TIME Foreign Policy

White House: EU, US to Impose New Russia Sanctions

(WASHINGTON) — The United States and European Union plan to impose new sanctions against Russia this week, including penalties targeting key sectors of the Russian economy, the White House said Monday.

The show of Western solidarity comes as the U.S. accuses Russia of ramping up its troop presence on its border with Ukraine and shipping more heavy weaponry to pro-Moscow separatists in eastern Ukrainian cities.

President Barack Obama and the leaders of Britain, Germany, France and Italy discussed the crisis during a rare joint video teleconference on Monday. The discussion follows days of bilateral talks on how to implement tougher sanctions after the downing of a passenger jet in eastern Ukraine, an attack the U.S. says was carried out by the separatists.

The U.S. and European sanctions are likely to target Russia’s energy, arms and financial sectors. The EU is also weighing the prospect of levying penalties on individuals close to Russian President Vladimir Putin, who appears to only be deepening Russia’s role in destabilizing Ukraine.

“It’s precisely because we’ve not yet seen a strategic turn from Putin that we believe it’s absolutely essential to take additional measures, and that’s what the Europeans and the United States intend to do this week,” said Tony Blinken, Obama’s deputy national security adviser.

Europe, which has a stronger trade relationship with Russia than the U.S., has lagged behind Washington with its earlier sanctions package, in part out of concern from leaders that the penalties could have a negative impact on their own economies. But a spokesman for British Prime Minister David Cameron said following Monday’s call that the West agreed that the EU should move a “strong package of sectoral sanctions as swiftly as possible.”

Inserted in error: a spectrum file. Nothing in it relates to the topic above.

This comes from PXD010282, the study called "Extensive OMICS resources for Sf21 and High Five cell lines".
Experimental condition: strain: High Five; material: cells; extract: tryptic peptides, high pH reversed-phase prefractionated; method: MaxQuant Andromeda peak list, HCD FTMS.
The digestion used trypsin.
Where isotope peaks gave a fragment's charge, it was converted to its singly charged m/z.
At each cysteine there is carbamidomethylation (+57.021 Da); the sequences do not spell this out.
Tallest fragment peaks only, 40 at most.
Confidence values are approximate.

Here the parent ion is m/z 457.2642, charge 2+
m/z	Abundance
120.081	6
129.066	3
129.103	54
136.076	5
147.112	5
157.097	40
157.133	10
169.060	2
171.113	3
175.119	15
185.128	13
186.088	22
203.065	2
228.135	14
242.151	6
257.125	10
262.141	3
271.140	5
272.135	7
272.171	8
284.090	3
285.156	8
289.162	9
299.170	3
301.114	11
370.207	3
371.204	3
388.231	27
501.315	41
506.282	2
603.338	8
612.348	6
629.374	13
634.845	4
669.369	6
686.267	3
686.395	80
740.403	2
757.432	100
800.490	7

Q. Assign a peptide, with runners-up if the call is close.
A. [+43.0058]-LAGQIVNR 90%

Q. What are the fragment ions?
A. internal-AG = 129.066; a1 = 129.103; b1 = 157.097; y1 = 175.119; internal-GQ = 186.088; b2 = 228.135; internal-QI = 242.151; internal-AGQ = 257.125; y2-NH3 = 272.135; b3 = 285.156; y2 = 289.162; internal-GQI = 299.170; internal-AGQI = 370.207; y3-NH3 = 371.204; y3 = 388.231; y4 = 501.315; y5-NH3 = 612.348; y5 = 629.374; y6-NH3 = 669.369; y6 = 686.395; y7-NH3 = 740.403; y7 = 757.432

French President Francois Hollande said in a statement that the Western leaders “regretted Russia has not effectively pressured separatists to bring them to negotiate nor taken expected concrete measures to assure control of the Russian-Ukrainian border.”

The U.S. penalties are expected to be imposed after Europe finalizes its next moves. Neither set of penalties is expected to fully cut off Russian economic sectors from the West, an options U.S. officials have said they’re holding in reserve in case Russia launches a full-on military incursion in Ukraine or takes a similarly provocative step.

As the West presses ahead with new sanctions, U.S. officials say Russia is getting more directly involved in the clash between separatists and the Ukrainian government. Blinken said Russia appeared to be using the international attention focused on the downed Malaysia Airlines plane as “cover and distraction” while it moves more heavy weaponry over its border and into Ukraine.

“We’ve seen a significant re-buildup of Russian forces along the border, potentially positioning Russia for a so-called humanitarian or peace-keeping intervention in Ukraine,” Blinken said. “So there’s urgency to arresting this.”

Nearly 300 people were killed when the Malaysian plane was shot down by a missile on July 17. The West blames the separatists for the missile attack and Russia for supplying the rebels with equipment that can take down a plane.

Other leaders participating in Monday’s call were German Chancellor Angela Merkel and Italian Prime Minister Matteo Renzi. The White House said the leaders also discussed the stalled efforts to achieve a cease-fire between Israel and Hamas, the need for Iraq to form a more inclusive government and the uptick in security threats in Libya.

TIME poverty

Politicians Give Living on Minimum Wage a Whirl

Bloomberg New Energy Finance Summit
Ted Strickland, former Governor of Ohio Jin Lee—Bloomberg/Getty Images

Tim Ryan, Ted Strickland and Jan Schakowsky took part in #LiveTheWage challenge, and Illinois Governor Pat Quinn agreed to try it in the future